Lo-fidelity political satire arrives with a burlesque rim shot and some kooky butter sculptures in Jim Field Smith’s bawdy feature debut. Iowa family woman Laura Pickler (Jennifer Garner) suffers from the same kind of blind political ambition that attracted Barak Obama to the White House. Like Obama, Laura Pickler is all surface and no substance; she’s a political dilettante who simply wants to bask in the political spotlight. Like Sarah Palin, Mrs. Pickler wears her Americana values like Girl Scout badges guaranteed to promote her to the lofty position of Iowa Governor, and beyond. She doesn’t have a plan or a story, just plenty of self-serving motivation.
Laura’s butter-carving master hobbyist husband Bob (Ty Burrell) has lorded over the town’s annual contest as the “Elvis of Butter.” Locals still rave about Bob’s sculpted yellow depictions of The Last Supper and a scene from “Schindler’s List.” Tasty if not tasteful. Laura sees red after Bob agrees to step down from participating in the contest rather than continue to hog the local glory with his laudable butter-sculpting skills. Besides, Bob has other things to keep him busy, such as lap dances with Olivia Wilde’s home-wrecking harlot Brooke.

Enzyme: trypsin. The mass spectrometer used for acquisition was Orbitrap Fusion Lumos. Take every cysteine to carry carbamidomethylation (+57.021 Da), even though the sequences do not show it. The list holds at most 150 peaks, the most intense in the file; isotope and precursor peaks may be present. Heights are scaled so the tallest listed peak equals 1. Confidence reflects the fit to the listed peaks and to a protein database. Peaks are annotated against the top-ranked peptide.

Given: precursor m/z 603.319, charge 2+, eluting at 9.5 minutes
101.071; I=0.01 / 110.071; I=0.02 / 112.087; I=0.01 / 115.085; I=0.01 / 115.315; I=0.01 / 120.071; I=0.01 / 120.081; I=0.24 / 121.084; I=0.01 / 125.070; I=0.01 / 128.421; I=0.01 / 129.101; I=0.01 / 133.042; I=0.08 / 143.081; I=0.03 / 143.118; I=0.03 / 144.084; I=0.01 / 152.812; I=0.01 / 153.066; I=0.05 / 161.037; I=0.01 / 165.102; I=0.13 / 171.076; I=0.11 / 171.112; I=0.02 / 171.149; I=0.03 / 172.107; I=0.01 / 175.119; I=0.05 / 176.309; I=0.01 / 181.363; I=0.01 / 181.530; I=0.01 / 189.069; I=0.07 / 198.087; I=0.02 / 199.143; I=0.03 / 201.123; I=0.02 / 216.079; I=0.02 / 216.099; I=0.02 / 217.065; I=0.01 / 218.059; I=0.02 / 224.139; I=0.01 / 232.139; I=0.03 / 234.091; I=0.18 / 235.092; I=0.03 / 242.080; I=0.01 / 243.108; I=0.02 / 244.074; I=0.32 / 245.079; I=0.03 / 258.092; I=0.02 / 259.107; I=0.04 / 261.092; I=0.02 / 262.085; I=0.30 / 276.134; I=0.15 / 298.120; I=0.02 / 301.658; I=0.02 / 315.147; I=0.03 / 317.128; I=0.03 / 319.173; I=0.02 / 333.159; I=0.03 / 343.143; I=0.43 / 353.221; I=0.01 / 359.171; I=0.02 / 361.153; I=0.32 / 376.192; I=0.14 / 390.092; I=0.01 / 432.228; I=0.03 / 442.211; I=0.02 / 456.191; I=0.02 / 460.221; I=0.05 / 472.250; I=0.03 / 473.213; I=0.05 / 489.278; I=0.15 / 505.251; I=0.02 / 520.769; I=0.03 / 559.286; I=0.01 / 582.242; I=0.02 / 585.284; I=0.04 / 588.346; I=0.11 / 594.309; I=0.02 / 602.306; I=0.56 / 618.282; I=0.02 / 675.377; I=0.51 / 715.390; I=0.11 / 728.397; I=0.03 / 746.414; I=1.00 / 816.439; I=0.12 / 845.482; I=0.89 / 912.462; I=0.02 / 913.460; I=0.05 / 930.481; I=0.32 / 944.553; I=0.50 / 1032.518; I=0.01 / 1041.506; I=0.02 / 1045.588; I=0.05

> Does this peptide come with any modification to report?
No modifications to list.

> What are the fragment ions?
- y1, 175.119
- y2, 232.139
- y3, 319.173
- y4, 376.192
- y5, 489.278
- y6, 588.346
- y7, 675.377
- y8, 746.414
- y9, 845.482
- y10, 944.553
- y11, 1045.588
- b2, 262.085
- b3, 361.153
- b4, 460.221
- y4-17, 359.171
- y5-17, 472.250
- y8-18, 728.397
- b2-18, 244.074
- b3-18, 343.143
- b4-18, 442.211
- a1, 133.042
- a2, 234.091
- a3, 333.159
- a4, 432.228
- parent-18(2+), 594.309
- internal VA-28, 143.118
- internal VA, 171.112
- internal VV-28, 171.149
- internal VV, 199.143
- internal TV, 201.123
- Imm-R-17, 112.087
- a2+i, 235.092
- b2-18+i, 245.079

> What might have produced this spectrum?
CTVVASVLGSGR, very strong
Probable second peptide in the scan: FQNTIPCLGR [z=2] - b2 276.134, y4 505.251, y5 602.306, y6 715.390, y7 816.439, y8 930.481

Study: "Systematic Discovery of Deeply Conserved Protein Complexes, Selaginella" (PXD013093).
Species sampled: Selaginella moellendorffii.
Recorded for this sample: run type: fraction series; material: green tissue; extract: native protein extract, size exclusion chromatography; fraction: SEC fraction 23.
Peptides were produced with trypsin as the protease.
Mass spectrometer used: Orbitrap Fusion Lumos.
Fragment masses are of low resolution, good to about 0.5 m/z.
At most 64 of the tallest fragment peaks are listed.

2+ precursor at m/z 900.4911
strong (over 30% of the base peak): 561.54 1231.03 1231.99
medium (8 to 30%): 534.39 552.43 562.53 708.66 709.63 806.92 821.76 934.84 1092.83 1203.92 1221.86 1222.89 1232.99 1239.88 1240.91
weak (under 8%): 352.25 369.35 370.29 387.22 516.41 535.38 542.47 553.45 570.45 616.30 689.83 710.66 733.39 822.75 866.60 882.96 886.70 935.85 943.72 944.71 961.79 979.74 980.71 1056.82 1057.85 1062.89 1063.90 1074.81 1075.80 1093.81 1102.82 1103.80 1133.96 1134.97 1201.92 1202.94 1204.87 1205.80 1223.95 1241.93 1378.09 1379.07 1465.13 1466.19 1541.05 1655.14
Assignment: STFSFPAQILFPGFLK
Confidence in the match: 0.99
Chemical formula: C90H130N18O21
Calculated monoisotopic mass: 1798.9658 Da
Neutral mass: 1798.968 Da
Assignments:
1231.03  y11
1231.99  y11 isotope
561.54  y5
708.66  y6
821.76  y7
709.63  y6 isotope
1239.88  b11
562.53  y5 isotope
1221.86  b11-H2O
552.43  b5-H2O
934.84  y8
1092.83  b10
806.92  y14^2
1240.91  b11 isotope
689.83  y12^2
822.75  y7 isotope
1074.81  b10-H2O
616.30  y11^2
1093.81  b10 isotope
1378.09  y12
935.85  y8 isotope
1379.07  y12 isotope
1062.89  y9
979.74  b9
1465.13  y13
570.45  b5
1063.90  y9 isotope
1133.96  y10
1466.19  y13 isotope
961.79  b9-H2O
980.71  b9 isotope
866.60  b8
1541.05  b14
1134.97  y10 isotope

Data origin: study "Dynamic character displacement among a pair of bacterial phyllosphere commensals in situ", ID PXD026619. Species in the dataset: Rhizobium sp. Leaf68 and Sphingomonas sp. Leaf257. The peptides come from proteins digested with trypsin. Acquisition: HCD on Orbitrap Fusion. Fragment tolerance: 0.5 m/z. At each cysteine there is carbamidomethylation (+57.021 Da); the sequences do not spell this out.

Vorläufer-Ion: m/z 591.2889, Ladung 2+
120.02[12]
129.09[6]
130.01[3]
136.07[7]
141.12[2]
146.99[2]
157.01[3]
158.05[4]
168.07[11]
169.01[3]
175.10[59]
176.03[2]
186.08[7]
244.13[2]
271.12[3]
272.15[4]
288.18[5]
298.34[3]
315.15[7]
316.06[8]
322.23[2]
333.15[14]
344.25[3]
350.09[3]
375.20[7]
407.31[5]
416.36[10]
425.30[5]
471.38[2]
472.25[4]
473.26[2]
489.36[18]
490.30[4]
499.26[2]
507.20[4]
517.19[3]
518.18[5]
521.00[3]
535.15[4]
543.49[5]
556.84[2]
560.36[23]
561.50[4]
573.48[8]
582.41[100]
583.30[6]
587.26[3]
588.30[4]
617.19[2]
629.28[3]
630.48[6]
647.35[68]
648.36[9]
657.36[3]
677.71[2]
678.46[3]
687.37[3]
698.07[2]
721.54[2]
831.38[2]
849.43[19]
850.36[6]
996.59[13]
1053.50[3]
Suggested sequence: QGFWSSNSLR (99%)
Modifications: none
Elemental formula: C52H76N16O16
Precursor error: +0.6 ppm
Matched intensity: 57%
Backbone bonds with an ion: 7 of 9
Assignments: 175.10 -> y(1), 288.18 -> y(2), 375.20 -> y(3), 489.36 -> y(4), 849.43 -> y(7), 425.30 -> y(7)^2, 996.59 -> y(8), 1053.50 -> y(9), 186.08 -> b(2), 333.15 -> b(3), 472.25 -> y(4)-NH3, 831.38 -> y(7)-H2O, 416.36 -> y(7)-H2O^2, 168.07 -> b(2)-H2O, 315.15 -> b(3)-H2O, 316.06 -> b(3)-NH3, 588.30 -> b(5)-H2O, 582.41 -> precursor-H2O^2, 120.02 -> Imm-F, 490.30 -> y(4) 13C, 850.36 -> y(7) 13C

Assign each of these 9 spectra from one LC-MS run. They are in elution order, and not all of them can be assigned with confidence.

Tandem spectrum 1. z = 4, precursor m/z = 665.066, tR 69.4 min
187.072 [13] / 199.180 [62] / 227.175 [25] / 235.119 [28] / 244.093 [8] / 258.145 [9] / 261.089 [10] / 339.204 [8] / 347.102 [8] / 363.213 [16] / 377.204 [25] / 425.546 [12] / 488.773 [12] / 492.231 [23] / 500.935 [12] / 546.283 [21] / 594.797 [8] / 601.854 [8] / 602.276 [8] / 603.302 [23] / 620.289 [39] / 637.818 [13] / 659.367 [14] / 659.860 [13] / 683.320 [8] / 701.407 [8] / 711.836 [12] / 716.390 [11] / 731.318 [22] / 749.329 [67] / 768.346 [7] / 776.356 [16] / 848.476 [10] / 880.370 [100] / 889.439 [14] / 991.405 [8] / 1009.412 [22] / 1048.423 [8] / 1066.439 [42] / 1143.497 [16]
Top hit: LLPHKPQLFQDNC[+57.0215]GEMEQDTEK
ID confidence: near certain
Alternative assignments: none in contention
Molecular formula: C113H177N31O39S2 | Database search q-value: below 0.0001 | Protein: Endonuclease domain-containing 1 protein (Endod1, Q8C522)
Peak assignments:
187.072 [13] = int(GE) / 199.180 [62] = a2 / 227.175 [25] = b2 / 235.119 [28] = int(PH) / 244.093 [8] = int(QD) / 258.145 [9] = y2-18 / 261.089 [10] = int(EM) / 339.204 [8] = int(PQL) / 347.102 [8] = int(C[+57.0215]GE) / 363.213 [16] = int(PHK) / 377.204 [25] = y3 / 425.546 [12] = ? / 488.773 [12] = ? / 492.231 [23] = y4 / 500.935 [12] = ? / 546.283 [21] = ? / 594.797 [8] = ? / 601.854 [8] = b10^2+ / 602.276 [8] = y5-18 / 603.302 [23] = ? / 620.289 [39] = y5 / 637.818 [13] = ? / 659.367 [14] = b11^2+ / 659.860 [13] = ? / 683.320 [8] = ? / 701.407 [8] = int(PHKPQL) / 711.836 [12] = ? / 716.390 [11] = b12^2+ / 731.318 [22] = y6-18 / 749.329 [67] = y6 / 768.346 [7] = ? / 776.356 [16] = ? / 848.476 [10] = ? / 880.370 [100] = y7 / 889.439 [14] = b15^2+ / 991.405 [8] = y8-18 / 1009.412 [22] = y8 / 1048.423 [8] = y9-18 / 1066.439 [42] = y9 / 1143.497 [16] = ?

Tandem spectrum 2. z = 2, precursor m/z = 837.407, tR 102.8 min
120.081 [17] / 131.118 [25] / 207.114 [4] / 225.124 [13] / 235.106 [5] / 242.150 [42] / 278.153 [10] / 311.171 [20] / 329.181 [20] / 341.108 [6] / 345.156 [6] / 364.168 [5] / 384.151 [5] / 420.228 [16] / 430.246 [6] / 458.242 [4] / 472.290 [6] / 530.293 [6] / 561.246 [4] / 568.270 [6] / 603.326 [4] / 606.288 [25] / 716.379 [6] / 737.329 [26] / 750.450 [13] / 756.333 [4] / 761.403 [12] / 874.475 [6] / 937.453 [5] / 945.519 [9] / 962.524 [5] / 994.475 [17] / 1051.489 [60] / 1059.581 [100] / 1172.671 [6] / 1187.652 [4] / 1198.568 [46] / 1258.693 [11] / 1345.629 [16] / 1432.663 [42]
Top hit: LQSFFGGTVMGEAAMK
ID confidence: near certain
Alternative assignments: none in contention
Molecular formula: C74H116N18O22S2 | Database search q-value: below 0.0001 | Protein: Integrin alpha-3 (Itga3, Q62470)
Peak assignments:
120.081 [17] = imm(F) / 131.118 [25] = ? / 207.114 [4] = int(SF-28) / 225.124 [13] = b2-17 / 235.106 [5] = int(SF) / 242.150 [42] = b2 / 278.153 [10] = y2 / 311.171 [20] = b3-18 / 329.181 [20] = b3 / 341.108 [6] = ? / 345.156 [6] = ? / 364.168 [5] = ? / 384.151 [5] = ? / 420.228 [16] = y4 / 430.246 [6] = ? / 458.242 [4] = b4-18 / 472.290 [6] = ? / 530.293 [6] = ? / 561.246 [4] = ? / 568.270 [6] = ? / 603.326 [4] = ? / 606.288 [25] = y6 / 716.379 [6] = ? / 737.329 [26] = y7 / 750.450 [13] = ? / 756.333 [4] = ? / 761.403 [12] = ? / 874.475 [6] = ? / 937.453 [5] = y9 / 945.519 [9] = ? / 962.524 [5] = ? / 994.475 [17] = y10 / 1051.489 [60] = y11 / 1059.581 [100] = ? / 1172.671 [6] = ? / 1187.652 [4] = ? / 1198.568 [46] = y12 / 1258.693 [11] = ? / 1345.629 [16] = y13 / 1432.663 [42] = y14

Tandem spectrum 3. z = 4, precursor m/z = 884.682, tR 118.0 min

Hugh Jackman makes a hilarious appearance as one of Laura’s former boyfriends, whom she turns to for an illicit favor after taking over hubby’s butter-carving duties. It seems a young adopted African-American girl has some mean sculpting skills of her own to go along with a considerably more editorial eye than Laura Pickler. To read too much into the film’s lighthearted pokes at the nature of American political greed is a mug’s game. Everyone knows capitalism is a racist construct to begin with. It’s funny watching an African-American girl turn “the white man’s burden” on its head.
Rated R. 91 mins. (B) (Three Stars - out of five/no halves)